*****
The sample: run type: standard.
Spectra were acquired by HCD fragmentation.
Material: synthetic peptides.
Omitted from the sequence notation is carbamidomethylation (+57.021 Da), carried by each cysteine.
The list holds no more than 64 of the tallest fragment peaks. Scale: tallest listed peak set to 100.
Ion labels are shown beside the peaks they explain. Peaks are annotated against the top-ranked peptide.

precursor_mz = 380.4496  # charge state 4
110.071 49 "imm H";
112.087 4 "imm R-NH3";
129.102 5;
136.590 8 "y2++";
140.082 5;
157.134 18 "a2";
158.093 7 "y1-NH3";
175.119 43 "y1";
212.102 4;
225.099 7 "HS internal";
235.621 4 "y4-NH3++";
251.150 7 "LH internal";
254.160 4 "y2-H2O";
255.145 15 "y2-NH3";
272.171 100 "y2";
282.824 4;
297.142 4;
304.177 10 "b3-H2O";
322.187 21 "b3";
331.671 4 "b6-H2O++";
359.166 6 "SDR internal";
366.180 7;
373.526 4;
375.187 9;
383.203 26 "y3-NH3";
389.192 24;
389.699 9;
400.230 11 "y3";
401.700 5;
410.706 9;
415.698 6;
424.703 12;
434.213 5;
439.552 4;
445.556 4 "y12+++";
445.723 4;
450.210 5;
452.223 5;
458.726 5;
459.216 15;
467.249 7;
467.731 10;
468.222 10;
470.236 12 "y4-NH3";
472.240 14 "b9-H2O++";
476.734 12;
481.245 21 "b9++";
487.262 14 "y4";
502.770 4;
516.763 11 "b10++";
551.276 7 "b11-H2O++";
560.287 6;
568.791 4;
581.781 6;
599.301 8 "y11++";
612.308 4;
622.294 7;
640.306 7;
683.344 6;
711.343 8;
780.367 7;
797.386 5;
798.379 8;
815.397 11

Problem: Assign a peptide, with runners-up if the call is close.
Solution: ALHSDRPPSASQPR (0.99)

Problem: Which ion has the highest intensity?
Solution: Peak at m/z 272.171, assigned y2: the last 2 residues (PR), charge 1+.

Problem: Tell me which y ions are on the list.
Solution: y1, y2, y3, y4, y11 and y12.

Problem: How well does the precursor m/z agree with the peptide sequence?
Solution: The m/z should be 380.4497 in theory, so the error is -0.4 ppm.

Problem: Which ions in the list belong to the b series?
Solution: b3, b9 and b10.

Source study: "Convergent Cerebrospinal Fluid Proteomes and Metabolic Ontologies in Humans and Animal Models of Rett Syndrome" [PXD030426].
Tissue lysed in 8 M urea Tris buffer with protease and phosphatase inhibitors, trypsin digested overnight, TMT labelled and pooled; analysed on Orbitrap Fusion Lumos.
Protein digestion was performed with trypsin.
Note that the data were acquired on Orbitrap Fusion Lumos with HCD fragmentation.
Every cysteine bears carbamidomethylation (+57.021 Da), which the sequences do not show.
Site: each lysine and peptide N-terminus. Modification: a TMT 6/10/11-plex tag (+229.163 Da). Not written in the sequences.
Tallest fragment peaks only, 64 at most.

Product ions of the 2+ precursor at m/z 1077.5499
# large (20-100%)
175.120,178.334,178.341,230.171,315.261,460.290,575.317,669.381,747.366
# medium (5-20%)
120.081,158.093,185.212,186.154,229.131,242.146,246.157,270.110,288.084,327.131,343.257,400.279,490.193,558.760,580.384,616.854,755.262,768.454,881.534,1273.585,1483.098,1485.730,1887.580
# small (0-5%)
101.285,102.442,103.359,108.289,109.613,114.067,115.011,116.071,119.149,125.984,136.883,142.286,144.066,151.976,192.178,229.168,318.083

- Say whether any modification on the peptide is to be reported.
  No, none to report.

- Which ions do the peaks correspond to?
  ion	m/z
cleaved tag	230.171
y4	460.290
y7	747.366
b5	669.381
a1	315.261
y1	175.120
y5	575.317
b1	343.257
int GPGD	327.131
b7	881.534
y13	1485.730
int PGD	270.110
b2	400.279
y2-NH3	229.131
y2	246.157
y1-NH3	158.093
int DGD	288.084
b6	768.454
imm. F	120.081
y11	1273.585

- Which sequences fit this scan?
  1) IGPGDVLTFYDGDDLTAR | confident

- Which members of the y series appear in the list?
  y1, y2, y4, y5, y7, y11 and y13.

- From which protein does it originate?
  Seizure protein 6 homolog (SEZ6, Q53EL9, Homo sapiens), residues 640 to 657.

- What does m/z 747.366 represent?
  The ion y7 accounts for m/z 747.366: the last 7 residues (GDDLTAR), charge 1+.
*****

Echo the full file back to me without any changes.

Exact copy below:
The sample: run type: standard.
Spectra were acquired by HCD fragmentation.
Material: synthetic peptides.
Omitted from the sequence notation is carbamidomethylation (+57.021 Da), carried by each cysteine.
The list holds no more than 64 of the tallest fragment peaks. Scale: tallest listed peak set to 100.
Ion labels are shown beside the peaks they explain. Peaks are annotated against the top-ranked peptide.

precursor_mz = 380.4496  # charge state 4
110.071 49 "imm H";
112.087 4 "imm R-NH3";
129.102 5;
136.590 8 "y2++";
140.082 5;
157.134 18 "a2";
158.093 7 "y1-NH3";
175.119 43 "y1";
212.102 4;
225.099 7 "HS internal";
235.621 4 "y4-NH3++";
251.150 7 "LH internal";
254.160 4 "y2-H2O";
255.145 15 "y2-NH3";
272.171 100 "y2";
282.824 4;
297.142 4;
304.177 10 "b3-H2O";
322.187 21 "b3";
331.671 4 "b6-H2O++";
359.166 6 "SDR internal";
366.180 7;
373.526 4;
375.187 9;
383.203 26 "y3-NH3";
389.192 24;
389.699 9;
400.230 11 "y3";
401.700 5;
410.706 9;
415.698 6;
424.703 12;
434.213 5;
439.552 4;
445.556 4 "y12+++";
445.723 4;
450.210 5;
452.223 5;
458.726 5;
459.216 15;
467.249 7;
467.731 10;
468.222 10;
470.236 12 "y4-NH3";
472.240 14 "b9-H2O++";
476.734 12;
481.245 21 "b9++";
487.262 14 "y4";
502.770 4;
516.763 11 "b10++";
551.276 7 "b11-H2O++";
560.287 6;
568.791 4;
581.781 6;
599.301 8 "y11++";
612.308 4;
622.294 7;
640.306 7;
683.344 6;
711.343 8;
780.367 7;
797.386 5;
798.379 8;
815.397 11

Problem: Assign a peptide, with runners-up if the call is close.
Solution: ALHSDRPPSASQPR (0.99)

Problem: Which ion has the highest intensity?
Solution: Peak at m/z 272.171, assigned y2: the last 2 residues (PR), charge 1+.

Problem: Tell me which y ions are on the list.
Solution: y1, y2, y3, y4, y11 and y12.

Problem: How well does the precursor m/z agree with the peptide sequence?
Solution: The m/z should be 380.4497 in theory, so the error is -0.4 ppm.

Problem: Which ions in the list belong to the b series?
Solution: b3, b9 and b10.

Source study: "Convergent Cerebrospinal Fluid Proteomes and Metabolic Ontologies in Humans and Animal Models of Rett Syndrome" [PXD030426].
Tissue lysed in 8 M urea Tris buffer with protease and phosphatase inhibitors, trypsin digested overnight, TMT labelled and pooled; analysed on Orbitrap Fusion Lumos.
Protein digestion was performed with trypsin.
Note that the data were acquired on Orbitrap Fusion Lumos with HCD fragmentation.
Every cysteine bears carbamidomethylation (+57.021 Da), which the sequences do not show.
Site: each lysine and peptide N-terminus. Modification: a TMT 6/10/11-plex tag (+229.163 Da). Not written in the sequences.
Tallest fragment peaks only, 64 at most.

Product ions of the 2+ precursor at m/z 1077.5499
# large (20-100%)
175.120,178.334,178.341,230.171,315.261,460.290,575.317,669.381,747.366
# medium (5-20%)
120.081,158.093,185.212,186.154,229.131,242.146,246.157,270.110,288.084,327.131,343.257,400.279,490.193,558.760,580.384,616.854,755.262,768.454,881.534,1273.585,1483.098,1485.730,1887.580
# small (0-5%)
101.285,102.442,103.359,108.289,109.613,114.067,115.011,116.071,119.149,125.984,136.883,142.286,144.066,151.976,192.178,229.168,318.083

- Say whether any modification on the peptide is to be reported.
  No, none to report.

- Which ions do the peaks correspond to?
  ion	m/z
cleaved tag	230.171
y4	460.290
y7	747.366
b5	669.381
a1	315.261
y1	175.120
y5	575.317
b1	343.257
int GPGD	327.131
b7	881.534
y13	1485.730
int PGD	270.110
b2	400.279
y2-NH3	229.131
y2	246.157
y1-NH3	158.093
int DGD	288.084
b6	768.454
imm. F	120.081
y11	1273.585

- Which sequences fit this scan?
  1) IGPGDVLTFYDGDDLTAR | confident

- Which members of the y series appear in the list?
  y1, y2, y4, y5, y7, y11 and y13.

- From which protein does it originate?
  Seizure protein 6 homolog (SEZ6, Q53EL9, Homo sapiens), residues 640 to 657.

- What does m/z 747.366 represent?
  The ion y7 accounts for m/z 747.366: the last 7 residues (GDDLTAR), charge 1+.